Tang Dynasty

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The Tang Dynasty (唐朝 Hanyu Pinyin tng cho; 618-907) followed the Sui Dynasty and preceded the Five Dynasties and Ten Kingdoms Period in China. The dynasty was interrupted by the Second Zhou Dynasty (690-705) when Empress Wu Zetian seized the throne.

The Tang Dynasty, with its capital at Chang'an (modern day suburb of Xi'an), the most populous city in the world at the time, is regarded by historians as a high point in Chinese civilization — equal, or even superior, to the Han period. Its territory, acquired through the military exploits of its early rulers, was greater than that of the Han. Stimulated by contact with India and the Middle East, the Empire saw a flowering of creativity in many fields. Buddhism, originating in India around the time of Confucius, continued to flourish during the Tang period and was adopted by the imperial family, becoming thoroughly sinicized and a permanent part of Chinese traditional culture. Block printing made the written word available to vastly greater audiences.

Missing image
Westerner on a camel, Tang dynasty, Shanghai Museum.

The Tang period was the golden age of Chinese literature and art (see Tang Dynasty art). A government system supported by a large class of Confucian literati selected through civil service examinations was perfected under Tang rule. This competitive procedure was designed to draw the best talents into government. But perhaps an even greater consideration for the Tang rulers, aware that imperial dependence on powerful aristocratic families and warlords would have destabilizing consequences, was to create a body of career officials having no autonomous territorial or functional power base. As it turned out, these scholar-officials acquired status in their local communities, family ties, and shared values that connected them to the imperial court. From Tang times until the closing days of the Qing Empire in 1911, scholar officials functioned often as intermediaries between the grassroots level and the government.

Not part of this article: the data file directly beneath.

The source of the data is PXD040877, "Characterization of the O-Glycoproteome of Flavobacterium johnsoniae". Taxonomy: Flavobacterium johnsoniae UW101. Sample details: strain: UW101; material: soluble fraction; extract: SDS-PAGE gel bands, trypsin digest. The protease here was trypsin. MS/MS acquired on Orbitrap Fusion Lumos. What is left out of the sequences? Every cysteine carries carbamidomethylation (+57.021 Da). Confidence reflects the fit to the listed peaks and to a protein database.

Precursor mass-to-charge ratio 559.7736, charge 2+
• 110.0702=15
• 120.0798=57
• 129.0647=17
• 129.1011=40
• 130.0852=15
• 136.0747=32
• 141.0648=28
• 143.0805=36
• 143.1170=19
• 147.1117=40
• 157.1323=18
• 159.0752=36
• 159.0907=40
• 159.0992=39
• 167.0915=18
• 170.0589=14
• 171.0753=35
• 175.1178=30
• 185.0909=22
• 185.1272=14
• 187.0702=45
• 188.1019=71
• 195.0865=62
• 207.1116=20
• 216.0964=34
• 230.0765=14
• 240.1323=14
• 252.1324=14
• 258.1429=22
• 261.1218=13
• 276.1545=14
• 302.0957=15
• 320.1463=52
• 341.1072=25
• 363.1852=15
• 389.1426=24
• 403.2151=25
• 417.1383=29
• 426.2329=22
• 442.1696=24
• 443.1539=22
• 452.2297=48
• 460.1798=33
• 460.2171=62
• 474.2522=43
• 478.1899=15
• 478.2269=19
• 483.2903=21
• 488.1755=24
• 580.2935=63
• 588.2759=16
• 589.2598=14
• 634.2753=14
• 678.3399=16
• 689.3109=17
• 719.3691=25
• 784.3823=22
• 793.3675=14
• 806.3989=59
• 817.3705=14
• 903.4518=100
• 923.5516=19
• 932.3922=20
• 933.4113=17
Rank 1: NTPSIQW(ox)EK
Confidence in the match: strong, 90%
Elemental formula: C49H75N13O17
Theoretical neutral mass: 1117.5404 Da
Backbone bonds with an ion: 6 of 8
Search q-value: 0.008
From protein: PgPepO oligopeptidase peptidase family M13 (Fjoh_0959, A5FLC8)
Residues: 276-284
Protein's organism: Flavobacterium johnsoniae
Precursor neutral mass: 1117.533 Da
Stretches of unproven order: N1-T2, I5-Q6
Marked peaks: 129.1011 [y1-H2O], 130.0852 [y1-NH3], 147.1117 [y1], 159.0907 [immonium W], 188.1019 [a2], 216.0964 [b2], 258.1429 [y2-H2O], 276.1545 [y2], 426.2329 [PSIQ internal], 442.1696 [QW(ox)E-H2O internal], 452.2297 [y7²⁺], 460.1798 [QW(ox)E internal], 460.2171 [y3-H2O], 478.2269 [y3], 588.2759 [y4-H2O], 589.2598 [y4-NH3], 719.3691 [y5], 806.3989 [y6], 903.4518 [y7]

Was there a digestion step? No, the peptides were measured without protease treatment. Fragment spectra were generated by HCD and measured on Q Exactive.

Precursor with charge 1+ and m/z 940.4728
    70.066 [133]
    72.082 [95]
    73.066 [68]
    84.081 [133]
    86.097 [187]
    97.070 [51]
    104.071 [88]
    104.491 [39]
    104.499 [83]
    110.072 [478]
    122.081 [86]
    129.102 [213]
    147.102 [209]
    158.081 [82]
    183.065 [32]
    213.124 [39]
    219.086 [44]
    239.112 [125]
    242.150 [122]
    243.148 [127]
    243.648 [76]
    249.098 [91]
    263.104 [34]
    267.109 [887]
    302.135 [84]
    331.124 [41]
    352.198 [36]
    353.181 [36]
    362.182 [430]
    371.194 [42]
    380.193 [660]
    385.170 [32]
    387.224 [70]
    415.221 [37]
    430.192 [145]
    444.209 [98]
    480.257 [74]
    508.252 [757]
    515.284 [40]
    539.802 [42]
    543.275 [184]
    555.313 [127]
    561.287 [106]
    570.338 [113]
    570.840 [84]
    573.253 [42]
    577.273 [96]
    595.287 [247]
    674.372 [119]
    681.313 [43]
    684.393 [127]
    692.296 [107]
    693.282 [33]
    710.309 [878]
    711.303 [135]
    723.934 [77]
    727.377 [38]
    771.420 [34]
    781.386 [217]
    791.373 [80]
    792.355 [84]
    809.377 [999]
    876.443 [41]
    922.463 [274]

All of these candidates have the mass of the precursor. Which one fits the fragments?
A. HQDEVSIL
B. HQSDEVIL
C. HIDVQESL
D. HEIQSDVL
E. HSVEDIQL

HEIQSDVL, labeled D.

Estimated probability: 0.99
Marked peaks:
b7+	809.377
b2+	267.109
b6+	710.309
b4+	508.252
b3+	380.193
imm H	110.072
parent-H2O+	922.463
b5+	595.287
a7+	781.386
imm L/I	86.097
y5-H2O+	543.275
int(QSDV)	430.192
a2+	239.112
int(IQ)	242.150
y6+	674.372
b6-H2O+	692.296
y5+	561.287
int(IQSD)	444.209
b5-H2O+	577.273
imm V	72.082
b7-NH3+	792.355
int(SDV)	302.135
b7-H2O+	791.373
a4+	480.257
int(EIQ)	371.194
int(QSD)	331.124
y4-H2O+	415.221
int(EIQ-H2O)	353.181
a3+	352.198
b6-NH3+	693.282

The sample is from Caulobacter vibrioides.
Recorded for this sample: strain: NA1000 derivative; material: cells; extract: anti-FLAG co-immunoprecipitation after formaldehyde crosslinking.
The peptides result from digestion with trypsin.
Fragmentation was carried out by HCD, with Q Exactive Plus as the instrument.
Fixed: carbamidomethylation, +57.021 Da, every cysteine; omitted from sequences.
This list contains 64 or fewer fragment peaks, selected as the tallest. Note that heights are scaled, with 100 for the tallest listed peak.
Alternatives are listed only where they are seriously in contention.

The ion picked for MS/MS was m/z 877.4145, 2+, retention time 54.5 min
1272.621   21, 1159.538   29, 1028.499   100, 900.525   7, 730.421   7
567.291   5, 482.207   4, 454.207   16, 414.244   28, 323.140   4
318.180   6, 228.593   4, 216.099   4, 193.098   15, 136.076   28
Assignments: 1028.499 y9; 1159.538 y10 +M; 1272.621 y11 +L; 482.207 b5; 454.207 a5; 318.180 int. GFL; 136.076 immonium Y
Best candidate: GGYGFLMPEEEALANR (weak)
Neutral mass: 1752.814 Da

Li Yuan founded the Tang Dynasty but only ruled for a few years before being deposed by his son, Li Shimin, later known as "Tang Taizong". Taizong then set out to solve internal problems within the government. Internal problems have constantly plagued past dynasties. The Emperor had three administrations (省, Shěng): Military Affairs, Censorate, and Council of State. Each administration had its own job. It was also during the Tang dynasty that the only female ruler of China Empress Wu Zetian made her mark. Her rule would be only a handful of examples where women seized power and ruled China and the only one in Chinese history to rule in her own right.

The early decades of the eighth century was ultimately considered the zenith point of the Tang dynasty if not the whole Chinese civilization. Emperor Tang Xuan Zong brought China to its golden age and Tang influences reached all the way to Japan and Korea in the east, Vietnam in the south and central and western Asia in the west. The turning point came in 755 during the closing years of Xuanzong's reign, where the An Lushan rebellion all but destroyed the Tang dynasty and the prosperity that took years to buildup. It left the dynasty weakened and for the remaining 150 years the Tang never regained its glory days of the 7th and 8th century.

Near the end of the Tang Dynasty, regional military governors (jiedushi) became increasingly powerful, and began to function more like independent regimes on their own right. The dynasty was ended when one of the military governors, Zhu Wen, deposed the last emperor and took the throne for himself, thereby beginning the Five Dynasties and Ten Kingdoms Period.

Rulers of the Tang Dynasty

Temple names Chinese family names and first names Reigns Era names and their according durations
Convention: "Tang" + temple name
Note: Wu Hou (武后 Wǔ Hu) (Empress Wu) was posthumous name.